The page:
22.9. Understanding the ntpd Configuration File

The daemon, ntpd, reads the configuration file at system start or when the service is restarted. The default location for the file is /etc/ntp.conf and you can view the file by entering the following command:
~]$ less /etc/ntp.conf
The configuration commands are explained briefly later in this chapter, see Section 22.16, “Configure NTP”, and more verbosely in the ntp.conf(5) man page.
Here follows a brief explanation of the contents of the default configuration file:
The driftfile entry
A path to the drift file is specified, the default entry on Red Hat Enterprise Linux is:
driftfile /var/lib/ntp/drift
If you change this be certain that the directory is writable by ntpd. The file contains one value used to adjust the system clock frequency after every system or service start. See Understanding the Drift File for more information.
The access control entries
The following lines setup the default access control restrictions:
restrict default kod nomodify notrap nopeer noquery
restrict -6 default kod nomodify notrap nopeer noquery
The kod option means a Kiss-o'-death packet is to be sent to reduce unwanted queries. The nomodify options prevents any changes to the configuration. The notrap option prevents ntpdc control message protocol traps. The nopeer option prevents a peer association being formed. The noquery option prevents ntpq and ntpdc queries, but not time queries, from being answered. The -6 option is required before an IPv6 address.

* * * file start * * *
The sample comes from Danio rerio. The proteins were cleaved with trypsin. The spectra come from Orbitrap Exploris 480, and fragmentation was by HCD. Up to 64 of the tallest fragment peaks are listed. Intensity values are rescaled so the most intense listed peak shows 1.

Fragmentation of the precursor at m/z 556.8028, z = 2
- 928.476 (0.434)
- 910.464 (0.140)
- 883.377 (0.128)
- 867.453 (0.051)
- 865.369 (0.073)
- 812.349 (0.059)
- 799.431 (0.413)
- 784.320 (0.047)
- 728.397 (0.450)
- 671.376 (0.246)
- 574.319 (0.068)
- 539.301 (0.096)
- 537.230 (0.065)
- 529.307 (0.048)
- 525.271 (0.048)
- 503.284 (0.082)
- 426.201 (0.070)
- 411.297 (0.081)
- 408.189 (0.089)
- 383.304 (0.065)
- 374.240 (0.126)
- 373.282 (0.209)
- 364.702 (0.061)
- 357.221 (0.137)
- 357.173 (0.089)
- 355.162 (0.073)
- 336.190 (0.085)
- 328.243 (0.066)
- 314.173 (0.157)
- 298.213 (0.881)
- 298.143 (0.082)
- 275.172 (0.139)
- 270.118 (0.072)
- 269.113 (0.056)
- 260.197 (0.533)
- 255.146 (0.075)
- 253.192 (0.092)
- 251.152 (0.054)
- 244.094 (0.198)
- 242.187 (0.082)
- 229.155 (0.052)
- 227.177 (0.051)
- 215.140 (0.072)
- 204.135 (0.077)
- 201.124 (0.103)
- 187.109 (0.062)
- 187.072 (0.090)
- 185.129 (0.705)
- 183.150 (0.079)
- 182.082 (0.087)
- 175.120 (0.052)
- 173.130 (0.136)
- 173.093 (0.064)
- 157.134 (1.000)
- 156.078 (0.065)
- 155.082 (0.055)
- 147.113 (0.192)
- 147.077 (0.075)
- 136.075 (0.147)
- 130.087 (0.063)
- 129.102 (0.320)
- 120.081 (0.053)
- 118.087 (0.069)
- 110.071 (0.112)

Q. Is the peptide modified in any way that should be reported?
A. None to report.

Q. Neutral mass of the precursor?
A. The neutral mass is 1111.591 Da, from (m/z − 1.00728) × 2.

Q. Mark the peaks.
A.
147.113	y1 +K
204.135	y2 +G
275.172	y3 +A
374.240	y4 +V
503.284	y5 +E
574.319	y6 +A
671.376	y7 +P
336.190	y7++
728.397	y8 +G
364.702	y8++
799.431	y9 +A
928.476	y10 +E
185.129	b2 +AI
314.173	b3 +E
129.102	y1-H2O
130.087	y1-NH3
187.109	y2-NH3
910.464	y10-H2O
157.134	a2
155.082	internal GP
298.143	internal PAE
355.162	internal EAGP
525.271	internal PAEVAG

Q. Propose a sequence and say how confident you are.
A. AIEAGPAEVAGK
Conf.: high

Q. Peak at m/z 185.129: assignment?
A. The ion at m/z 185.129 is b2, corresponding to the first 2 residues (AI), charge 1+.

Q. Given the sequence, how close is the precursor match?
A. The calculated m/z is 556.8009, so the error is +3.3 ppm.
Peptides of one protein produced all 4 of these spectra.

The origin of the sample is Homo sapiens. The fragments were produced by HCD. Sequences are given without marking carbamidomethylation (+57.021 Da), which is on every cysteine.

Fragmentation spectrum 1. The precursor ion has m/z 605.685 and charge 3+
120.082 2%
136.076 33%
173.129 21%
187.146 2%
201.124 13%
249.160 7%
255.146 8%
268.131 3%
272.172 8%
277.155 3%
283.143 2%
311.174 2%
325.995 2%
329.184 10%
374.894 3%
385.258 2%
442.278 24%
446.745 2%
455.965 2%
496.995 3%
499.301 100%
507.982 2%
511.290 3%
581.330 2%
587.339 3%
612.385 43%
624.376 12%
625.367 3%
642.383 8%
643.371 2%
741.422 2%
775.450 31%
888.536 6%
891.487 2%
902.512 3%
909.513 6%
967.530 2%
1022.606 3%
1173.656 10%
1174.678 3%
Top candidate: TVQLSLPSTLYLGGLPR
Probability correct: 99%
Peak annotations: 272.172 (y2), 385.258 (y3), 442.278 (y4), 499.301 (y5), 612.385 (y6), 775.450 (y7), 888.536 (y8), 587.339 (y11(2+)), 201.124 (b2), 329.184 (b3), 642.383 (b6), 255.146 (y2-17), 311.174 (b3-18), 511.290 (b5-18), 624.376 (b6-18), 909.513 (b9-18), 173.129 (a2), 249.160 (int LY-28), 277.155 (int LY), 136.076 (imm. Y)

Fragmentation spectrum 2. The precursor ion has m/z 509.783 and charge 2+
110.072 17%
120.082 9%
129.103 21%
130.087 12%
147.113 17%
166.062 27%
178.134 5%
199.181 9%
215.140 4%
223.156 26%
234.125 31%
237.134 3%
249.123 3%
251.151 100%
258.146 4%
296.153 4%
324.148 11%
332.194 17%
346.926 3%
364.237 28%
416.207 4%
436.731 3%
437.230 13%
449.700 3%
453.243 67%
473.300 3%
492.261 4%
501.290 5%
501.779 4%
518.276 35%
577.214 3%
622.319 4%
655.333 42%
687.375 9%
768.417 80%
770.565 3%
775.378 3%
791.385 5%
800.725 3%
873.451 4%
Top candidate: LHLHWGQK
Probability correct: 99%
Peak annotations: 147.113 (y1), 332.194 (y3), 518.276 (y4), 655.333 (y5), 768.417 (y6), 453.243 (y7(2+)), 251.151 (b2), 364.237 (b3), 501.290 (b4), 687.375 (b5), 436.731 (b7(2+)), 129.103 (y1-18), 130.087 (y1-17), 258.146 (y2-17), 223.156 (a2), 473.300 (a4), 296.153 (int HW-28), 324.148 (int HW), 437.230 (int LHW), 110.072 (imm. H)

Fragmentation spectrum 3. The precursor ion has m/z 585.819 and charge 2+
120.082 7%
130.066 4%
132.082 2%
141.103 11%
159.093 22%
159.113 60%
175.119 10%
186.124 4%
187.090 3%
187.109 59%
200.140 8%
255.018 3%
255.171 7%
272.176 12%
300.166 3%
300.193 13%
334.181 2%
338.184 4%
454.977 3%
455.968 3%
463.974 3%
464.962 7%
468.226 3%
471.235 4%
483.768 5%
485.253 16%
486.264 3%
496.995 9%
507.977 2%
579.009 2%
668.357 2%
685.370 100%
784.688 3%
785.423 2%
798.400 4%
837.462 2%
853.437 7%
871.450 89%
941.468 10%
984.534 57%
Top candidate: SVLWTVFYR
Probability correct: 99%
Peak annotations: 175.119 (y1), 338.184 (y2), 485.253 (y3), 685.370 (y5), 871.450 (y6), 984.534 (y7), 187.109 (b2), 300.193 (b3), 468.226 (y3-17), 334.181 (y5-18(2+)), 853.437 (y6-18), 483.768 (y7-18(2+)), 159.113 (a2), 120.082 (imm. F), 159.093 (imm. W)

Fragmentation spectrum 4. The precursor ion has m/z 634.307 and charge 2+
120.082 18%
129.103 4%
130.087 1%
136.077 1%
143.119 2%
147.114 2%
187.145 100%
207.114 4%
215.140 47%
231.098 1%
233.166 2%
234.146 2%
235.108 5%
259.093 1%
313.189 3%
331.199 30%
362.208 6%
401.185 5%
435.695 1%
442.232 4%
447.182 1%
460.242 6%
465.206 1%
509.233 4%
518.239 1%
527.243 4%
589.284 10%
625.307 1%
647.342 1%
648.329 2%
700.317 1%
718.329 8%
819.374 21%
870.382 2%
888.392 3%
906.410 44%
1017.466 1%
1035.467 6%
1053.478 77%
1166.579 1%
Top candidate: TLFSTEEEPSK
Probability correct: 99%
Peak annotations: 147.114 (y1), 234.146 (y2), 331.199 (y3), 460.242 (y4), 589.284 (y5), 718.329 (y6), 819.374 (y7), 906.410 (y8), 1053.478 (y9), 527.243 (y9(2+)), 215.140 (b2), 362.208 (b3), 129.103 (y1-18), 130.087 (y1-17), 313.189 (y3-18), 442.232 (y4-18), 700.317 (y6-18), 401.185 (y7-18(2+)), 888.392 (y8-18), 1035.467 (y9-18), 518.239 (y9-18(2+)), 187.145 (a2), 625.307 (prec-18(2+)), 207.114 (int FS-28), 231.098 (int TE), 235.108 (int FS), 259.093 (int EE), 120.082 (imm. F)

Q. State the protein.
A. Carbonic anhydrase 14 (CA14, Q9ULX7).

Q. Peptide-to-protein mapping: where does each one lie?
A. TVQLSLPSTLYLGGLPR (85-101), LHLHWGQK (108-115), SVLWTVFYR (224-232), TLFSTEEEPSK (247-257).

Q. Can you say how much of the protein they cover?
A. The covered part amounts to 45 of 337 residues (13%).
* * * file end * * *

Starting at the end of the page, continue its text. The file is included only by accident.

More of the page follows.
Addresses within the range are sometimes required by various processes or applications. As the "restrict default" line above prevents access to everything not explicitly allowed, access to the standard loopback address for IPv4 and IPv6 is permitted by means of the following lines:
# the administrative functions.
restrict -6 ::1
Addresses can be added underneath if specifically required by another application. The -6 option is required before an IPv6 address.
Hosts on the local network are not permitted because of the "restrict default" line above. To change this, for example to allow hosts from the network to query the time and statistics but nothing more, a line in the following format is required:
restrict mask nomodify notrap nopeer
To allow unrestricted access from a specific host, for example, a line in the following format is required:
A mask of is applied if none is specified.
The restrict commands are explained in the ntp_acc(5) man page.
The public servers entry
By default, as of Red Hat Enterprise 6.5, the ntp.conf file contains four public server entries:
server 0.rhel.pool.ntp.org iburst
server 1.rhel.pool.ntp.org iburst
server 2.rhel.pool.ntp.org iburst
server 3.rhel.pool.ntp.org iburst
If upgrading from a previous minor release, and your /etc/ntp.conf file has been modified, then the upgrade to Red Hat Enterprise Linux 6.5 will create a new file /etc/ntp.conf.rpmnew and will not alter the existing /etc/ntp.conf file.
The broadcast multicast servers entry
By default, the ntp.conf file contains some commented out examples. These are largely self explanatory. See the explanation of the specific commands Section 22.16, “Configure NTP”. If required, add your commands just below the examples.


When the DHCP client program, dhclient, receives a list of NTP servers from the DHCP server, it adds them to ntp.conf and restarts the service. To disable that feature, add PEERNTP=no to /etc/sysconfig/network.